On the other hand, many of these important “clergy controls” are eroding. The 1989 Wichita convention created the “district-licensed lay deacon” (hereafter DLLD), which “deacons” ascend the pulpit without most of the vetting process that takes place for ordained clergy. There are now 600 DLLDs in synod, about 10% of all active clergy. Lay control of finances in congregations, i.e., control independent of clergy influence, has been jettisoned in the “Accountable Leadership Model” of the Transforming Congregations Network. Most disturbing to me is when I see seminary graduates throwing away their Book of Concord, or existing LC—MS pastors denigrating our doctrinal standards, as if they know better.
The “American spirit of enterprise” is perhaps the most subtle and insidious force creeping into the synod. How else can you explain the former synodical president’s goal of 2000 new mission starts and 50 million witness events by 2017 (see Convention Workbook: Reports and Overtures, 2007, 63rd Regular Convention, The LCMS, Houston, TX, July 14-19, 2007 [St Louis: LCMS, 2007], p. 5)? How else can you explain so many congregations, pastors, and laymen who got “suckered” into the false promises of the “church-growth movement”? At best, such congregations just lost the money they paid to the church-growth con men. At worst, such congregations are gone, and their lay members are alienated from the church until their dying day—and there are many cases like this.
The laymen and pastors of the LC—MS need to be aware of “the dark side of all that is best in America, its spirit of enterprise.” We need to keep the “clergy controls” we have in our seminary training programs, synodical-level certification, ordination, installation, and visitation by Circuit Counselors. When people attack the Lutheran doctrine of the call and ordination, as that doctrine is explained by such luminaries as C. F. W. Walther and Johann Gerhard, we have to ask whether they are, in fact, “wolves trying break down the gate to the sheep pen,” i.e., con men with evil designs. When pastors try to weasel their way into the financial aspects of a congregation, we have to ask what they are really up to—and whether there are sufficient “financial controls” to prevent abuse. When pastors, professors, and other teachers of the Word are not willing to be subject to the Scriptures and Book of Concord, we need to tell them firmly that Lutheran theology does not allow an entrepreneurial spirit in its doctrines or doctrinal principles; and if they disagree, we need to give them the “boot.”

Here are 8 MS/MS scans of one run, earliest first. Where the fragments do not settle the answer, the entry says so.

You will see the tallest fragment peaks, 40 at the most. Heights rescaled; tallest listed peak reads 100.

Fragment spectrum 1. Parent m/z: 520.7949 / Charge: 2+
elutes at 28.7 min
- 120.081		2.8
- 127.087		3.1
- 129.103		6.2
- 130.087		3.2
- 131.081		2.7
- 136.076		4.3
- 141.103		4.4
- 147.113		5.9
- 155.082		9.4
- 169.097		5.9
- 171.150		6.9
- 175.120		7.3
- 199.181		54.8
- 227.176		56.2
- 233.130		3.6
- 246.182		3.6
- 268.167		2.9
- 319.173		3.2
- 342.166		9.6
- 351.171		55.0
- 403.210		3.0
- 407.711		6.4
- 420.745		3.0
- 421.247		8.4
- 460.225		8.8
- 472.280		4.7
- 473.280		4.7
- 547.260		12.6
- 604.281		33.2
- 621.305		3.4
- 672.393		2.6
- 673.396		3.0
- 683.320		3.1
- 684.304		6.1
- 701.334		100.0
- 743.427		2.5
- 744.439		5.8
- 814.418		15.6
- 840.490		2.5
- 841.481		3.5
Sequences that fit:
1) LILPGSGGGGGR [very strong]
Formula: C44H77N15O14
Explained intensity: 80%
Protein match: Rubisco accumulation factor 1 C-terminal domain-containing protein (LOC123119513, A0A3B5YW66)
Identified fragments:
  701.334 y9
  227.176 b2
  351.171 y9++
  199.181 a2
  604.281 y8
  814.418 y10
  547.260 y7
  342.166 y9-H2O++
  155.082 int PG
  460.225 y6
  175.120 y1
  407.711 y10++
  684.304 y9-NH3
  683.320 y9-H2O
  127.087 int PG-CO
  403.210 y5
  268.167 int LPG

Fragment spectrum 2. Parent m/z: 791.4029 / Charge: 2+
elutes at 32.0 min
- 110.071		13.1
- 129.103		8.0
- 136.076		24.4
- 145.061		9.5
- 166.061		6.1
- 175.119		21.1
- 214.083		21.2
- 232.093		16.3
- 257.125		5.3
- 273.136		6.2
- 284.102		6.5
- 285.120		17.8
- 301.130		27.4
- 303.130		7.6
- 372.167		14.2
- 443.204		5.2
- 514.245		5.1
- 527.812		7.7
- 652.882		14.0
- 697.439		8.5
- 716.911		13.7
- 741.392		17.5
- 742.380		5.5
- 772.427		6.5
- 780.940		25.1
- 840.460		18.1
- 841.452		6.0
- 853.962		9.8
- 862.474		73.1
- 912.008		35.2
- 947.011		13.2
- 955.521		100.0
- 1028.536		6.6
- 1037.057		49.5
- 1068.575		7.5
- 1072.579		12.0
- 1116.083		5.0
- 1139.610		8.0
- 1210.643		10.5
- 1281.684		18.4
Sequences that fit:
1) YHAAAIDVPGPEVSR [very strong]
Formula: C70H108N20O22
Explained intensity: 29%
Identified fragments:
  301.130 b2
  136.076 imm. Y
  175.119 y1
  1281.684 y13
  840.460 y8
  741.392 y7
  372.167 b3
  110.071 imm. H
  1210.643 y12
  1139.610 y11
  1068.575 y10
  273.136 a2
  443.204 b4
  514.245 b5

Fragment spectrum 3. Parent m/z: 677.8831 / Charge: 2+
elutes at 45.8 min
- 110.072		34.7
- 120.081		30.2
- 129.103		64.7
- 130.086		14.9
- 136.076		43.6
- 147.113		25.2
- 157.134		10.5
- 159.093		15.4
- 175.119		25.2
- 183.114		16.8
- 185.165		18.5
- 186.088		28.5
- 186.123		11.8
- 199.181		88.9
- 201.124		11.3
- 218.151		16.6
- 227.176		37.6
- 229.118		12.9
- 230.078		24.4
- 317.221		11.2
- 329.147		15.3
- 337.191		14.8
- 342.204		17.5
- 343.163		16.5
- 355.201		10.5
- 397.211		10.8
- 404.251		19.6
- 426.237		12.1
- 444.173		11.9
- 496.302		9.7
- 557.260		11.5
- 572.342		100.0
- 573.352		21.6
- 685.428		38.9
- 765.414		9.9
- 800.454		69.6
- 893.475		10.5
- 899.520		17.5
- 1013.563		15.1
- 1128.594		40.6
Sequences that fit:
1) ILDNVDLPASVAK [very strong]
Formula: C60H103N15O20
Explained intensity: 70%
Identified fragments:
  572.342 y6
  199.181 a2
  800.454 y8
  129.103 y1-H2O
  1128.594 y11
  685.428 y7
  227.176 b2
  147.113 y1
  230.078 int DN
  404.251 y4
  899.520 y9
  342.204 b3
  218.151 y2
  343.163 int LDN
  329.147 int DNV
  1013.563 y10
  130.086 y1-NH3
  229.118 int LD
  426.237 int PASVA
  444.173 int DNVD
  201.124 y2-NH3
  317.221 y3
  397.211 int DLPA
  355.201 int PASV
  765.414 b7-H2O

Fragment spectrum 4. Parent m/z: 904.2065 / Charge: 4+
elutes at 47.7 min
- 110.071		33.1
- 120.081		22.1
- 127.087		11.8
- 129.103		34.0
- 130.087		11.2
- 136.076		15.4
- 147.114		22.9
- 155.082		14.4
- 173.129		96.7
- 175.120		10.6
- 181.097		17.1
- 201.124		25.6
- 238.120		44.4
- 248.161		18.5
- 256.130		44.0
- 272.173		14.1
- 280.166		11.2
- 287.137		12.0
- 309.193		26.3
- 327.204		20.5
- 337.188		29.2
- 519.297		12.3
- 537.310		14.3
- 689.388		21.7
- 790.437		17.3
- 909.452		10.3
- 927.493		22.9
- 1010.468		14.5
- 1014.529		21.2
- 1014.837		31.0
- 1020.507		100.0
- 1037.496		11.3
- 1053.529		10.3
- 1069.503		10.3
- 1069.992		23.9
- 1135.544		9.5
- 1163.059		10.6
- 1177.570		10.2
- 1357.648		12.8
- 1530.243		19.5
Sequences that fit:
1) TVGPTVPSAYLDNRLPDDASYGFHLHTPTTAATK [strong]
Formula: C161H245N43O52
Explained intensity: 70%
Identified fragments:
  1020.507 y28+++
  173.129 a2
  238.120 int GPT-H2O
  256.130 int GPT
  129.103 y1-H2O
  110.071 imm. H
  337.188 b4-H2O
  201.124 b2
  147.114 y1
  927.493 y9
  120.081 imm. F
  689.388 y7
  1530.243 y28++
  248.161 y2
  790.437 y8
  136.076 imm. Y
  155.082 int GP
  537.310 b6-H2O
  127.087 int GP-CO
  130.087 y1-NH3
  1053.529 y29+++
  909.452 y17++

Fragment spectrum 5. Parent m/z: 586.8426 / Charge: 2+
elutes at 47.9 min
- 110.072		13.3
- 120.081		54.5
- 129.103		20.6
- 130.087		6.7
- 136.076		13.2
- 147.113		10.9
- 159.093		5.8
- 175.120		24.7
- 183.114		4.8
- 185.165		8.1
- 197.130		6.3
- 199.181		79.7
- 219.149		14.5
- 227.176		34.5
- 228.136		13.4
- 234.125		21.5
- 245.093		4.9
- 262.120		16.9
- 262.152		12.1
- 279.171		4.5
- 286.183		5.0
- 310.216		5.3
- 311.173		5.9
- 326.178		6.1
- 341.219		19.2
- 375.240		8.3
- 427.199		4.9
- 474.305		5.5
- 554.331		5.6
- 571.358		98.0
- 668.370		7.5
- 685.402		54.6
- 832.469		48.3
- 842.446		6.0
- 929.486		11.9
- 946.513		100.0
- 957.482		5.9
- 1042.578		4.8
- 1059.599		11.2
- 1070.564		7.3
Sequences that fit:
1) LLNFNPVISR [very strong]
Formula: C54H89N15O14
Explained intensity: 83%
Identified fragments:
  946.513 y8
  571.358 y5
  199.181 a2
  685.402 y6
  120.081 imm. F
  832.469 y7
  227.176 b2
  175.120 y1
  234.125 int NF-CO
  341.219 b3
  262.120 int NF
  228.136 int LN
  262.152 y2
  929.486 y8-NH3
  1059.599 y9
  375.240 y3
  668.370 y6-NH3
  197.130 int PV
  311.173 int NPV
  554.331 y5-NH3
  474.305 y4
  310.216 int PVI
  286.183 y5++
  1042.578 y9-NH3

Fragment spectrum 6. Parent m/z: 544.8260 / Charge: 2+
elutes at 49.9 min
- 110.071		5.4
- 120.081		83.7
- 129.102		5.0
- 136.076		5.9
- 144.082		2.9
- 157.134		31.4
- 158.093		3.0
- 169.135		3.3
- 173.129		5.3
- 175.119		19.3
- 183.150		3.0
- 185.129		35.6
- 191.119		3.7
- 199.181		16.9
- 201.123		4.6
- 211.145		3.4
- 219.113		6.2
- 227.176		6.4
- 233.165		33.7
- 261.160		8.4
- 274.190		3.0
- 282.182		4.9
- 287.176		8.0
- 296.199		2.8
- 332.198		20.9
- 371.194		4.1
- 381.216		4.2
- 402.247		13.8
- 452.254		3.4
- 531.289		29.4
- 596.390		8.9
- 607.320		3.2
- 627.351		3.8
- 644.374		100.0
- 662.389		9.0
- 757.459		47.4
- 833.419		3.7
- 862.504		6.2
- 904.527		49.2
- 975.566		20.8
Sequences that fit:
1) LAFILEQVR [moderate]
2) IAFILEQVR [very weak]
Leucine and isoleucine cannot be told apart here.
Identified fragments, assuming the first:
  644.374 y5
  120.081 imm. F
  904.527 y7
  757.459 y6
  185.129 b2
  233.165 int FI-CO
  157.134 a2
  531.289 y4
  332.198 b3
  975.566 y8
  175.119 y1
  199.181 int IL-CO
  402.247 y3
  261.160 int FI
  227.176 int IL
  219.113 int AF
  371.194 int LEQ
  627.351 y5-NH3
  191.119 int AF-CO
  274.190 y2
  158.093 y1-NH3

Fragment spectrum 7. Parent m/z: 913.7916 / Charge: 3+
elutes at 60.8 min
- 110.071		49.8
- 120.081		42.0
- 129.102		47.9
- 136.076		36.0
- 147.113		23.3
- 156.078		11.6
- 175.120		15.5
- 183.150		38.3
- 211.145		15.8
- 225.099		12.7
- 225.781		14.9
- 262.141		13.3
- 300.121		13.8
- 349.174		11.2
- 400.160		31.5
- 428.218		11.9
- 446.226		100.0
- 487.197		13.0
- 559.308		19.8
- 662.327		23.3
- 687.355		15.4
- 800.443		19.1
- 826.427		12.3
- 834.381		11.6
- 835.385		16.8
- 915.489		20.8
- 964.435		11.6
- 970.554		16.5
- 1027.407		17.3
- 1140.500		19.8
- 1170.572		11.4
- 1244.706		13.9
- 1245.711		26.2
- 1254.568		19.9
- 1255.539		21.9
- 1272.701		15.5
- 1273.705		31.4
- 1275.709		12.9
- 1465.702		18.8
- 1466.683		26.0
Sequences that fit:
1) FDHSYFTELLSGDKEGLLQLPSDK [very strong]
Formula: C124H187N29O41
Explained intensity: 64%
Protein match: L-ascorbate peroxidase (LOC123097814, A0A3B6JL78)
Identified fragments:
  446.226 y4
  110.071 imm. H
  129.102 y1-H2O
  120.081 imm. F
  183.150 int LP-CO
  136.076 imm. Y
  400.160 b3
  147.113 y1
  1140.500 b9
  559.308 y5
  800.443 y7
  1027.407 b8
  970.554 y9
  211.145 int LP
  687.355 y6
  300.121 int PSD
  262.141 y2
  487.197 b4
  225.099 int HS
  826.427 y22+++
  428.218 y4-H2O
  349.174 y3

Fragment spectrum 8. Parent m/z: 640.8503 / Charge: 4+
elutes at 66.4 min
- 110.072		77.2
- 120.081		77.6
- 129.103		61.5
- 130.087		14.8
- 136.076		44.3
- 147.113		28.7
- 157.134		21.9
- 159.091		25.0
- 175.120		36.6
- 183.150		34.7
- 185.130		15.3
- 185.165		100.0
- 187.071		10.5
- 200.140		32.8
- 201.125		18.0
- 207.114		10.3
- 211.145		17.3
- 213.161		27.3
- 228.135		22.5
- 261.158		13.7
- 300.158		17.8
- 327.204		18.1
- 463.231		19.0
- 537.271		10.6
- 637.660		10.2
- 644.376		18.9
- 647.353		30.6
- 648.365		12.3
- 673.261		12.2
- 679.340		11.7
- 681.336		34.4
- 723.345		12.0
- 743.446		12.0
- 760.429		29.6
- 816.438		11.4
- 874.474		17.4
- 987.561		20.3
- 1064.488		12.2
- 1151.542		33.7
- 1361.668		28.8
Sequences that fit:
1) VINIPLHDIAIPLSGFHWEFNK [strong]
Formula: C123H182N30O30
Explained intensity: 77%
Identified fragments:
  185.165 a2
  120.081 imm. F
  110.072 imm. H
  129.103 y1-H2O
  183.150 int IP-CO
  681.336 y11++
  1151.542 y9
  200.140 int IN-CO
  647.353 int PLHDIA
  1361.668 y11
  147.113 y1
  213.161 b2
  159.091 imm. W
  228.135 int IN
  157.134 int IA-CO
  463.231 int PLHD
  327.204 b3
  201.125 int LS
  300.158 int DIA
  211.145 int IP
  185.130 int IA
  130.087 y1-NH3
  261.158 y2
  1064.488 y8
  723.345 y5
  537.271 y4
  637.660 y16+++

This also teaches laymen something very important. If they have a pastor who submits to the Scriptures and the Book of Concord; who does not try to impress people with fancy cars or fancy clothes—thus not a lover of money; who is not an impostor, huckster, or con man; but is rather modest, conscientious, and otherwise described by the Timothean virtues (e.g., 1 Timothy 3:1-13), they have a rara avis, i.e., a rare bird to be cared for and respected. As a rule, our LC—MS clergy are rare birds compared to the typical American preacher. If our Lutheran laymen allow bullies or hucksters to drive out their good pastors, then they deserve nothing else but what is standard fare in the American religious diet—the impostor preacher.